Chicago Cubs: Corey Patterson once carried the hopes of this fanbase

Chicago Cubs, Corey Patterson (Photo by Jonathan Daniel/Getty Images)
Chicago Cubs, Corey Patterson (Photo by Jonathan Daniel/Getty Images) /

Long before the current group of Chicago Cubs stars led the team to a title, we often placed our hopes in other prospects, such as Corey Patterson.

Before Theo Epstein assumed control of the baseball operations department at Clark and Addison,  the Chicago Cubs fared pretty poorly in developing impactful homegrown prospects. From 2005 on, only a handful of the team’s top draft picks made substantial contributions to big league clubs.

Some of those guys include Tyler Colvin, Andrew Cashner and – the final pick of the Jim Hendry era, two-time All-Star shortstop Javier Baez, who looms as the best pick of the former regime. But prior to 2005, it was more of the same. One of the names that really stands the test of time in Cubs’ fans minds though, is Corey Patterson.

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Chicago selected Patterson with the third overall pick in the 1998 MLB Draft after Philadelphia selected Pat Burrell and Oakland selected left-hander Mark Mulder with the first and second pick, respectively.

Patterson began his professional career straight out of high school – and didn’t miss a beat. He put up a .949 OPS during the 1999 season at A-Ball Lansing. The next year, with Double-A Tennessee, he had another strong showing after Baseball America ranked him as the #3 overall prospect in the game.

Heading into 2001, he climbed to the #2 overall ranking on Baseball America‘s preseason rankings, trailing only future slugger Josh Hamilton, then a talent in the Tampa Bay system. Patterson got his first sustained taste of big league action that season and he struggled, as many prospects often do.

The 2002 campaign marked the first year he spent the bulk of the season with Chicago and it was a mixed bag, of sorts. He hit 30 doubles with 14 home runs, but managed a measly 19 walks compared to his 142 punchouts. But as a 22-year-old outfielder, he appeared in all but nine of the Cubs’ games that season.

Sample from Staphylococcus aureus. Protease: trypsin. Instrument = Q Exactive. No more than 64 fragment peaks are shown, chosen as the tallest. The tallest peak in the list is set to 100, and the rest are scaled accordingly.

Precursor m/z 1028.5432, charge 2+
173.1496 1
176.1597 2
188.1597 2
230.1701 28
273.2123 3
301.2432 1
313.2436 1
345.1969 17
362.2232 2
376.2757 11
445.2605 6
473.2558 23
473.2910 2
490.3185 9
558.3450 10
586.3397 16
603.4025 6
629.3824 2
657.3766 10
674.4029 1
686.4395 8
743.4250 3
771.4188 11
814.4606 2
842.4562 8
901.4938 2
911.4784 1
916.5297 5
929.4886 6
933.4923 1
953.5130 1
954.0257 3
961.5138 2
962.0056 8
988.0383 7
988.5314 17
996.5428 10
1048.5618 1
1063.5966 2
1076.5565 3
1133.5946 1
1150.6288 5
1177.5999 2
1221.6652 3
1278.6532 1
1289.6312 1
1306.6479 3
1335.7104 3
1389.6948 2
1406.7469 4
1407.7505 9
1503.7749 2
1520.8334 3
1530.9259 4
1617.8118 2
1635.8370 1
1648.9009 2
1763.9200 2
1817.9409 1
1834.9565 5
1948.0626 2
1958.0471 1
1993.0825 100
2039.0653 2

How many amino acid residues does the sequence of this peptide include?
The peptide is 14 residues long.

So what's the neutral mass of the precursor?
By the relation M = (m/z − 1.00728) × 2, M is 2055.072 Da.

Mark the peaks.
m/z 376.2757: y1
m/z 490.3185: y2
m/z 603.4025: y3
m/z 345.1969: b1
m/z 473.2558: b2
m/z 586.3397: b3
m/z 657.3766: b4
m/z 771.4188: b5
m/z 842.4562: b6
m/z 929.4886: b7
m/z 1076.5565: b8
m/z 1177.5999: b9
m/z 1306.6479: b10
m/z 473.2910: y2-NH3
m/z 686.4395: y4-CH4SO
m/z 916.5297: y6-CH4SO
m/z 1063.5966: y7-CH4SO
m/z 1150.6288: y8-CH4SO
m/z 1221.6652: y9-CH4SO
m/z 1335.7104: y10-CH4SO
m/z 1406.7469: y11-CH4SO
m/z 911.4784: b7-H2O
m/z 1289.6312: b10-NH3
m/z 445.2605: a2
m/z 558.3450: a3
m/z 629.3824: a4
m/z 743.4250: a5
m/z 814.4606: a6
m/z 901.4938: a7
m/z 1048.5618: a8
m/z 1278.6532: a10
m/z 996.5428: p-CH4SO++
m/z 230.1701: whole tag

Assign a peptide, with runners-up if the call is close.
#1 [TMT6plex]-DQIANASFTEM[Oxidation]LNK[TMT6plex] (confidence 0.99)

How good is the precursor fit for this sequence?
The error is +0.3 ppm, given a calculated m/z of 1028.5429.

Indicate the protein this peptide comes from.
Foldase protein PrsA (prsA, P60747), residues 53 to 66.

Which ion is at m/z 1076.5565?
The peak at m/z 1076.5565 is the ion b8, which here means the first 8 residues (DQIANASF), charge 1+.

Of course, as a team, Chicago flirted with its first World Series appearance since 1945 in 2003. That journey culminated in heartbreak and disappointment, as so many seasons have over the years, but there were some notable individual performances – including one by Patterson.

That year, the young outfielder hit .298 in 83 contests, turning in a 114 OPS+ on the year before a knee injury derailed what could have been a breakout showing. He followed that performance up with a respectable, yet fairly pedestrian .771 OPS in 157 contests while notching a career-high 33 doubles. But from there, it all fell apart for the former top prospect.

In 2005, the wheels came off for Patterson. He hit just .215 and the front office sent him to Triple-A Iowa in early July. He returned to the Cubs later in the summer – but it marked the end of a highly-hyped and equally disappointing run for him as the potential future of the franchise. Chicago sent him to the Baltimore Orioles in January 2006 for Nate Spears and Carlos Perez.

A lot of today’s fans might not know what it felt like to live and die with the promise of a Corey Patterson, Josh Vitters or Brett Jackson. But it was tough. Each new name we heard, we desperately clung to, pinning our hopes on their success. Until Baez broke onto the scene, none reached the superstar status we’d waited for for so long.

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We can all look back at the career of someone like Patterson now with a bit more understanding and hopefully, less disappointment. He was supposed to be a savior for the Cubs, but ended up as just another footnote in a largely underwhelming chapter in the organization’s storied history.